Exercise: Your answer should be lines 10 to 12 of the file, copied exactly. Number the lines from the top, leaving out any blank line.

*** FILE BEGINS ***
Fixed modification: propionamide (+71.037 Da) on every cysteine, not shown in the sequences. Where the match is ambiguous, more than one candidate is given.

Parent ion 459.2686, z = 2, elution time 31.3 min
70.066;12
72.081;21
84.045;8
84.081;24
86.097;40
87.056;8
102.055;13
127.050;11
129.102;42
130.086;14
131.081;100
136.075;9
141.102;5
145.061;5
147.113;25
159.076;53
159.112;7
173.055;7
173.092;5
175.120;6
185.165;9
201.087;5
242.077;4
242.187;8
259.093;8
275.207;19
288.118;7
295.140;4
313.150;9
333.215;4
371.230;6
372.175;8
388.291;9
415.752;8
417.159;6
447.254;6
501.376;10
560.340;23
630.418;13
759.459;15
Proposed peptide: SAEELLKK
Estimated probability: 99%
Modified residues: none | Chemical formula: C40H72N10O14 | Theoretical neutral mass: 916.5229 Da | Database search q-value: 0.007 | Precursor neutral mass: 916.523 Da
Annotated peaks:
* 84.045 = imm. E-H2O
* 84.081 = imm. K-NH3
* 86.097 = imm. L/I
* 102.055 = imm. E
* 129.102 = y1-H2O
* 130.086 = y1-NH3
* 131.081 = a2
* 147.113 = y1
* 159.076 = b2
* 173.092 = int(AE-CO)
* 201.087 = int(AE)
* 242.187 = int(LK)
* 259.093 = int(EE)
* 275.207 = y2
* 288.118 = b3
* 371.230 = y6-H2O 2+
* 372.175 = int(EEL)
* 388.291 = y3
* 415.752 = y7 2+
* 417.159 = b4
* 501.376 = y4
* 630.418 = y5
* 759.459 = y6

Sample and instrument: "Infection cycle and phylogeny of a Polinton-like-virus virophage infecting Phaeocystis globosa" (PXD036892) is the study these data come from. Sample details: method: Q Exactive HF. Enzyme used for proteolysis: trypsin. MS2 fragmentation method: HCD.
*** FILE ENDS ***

127.050;11
129.102;42
130.086;14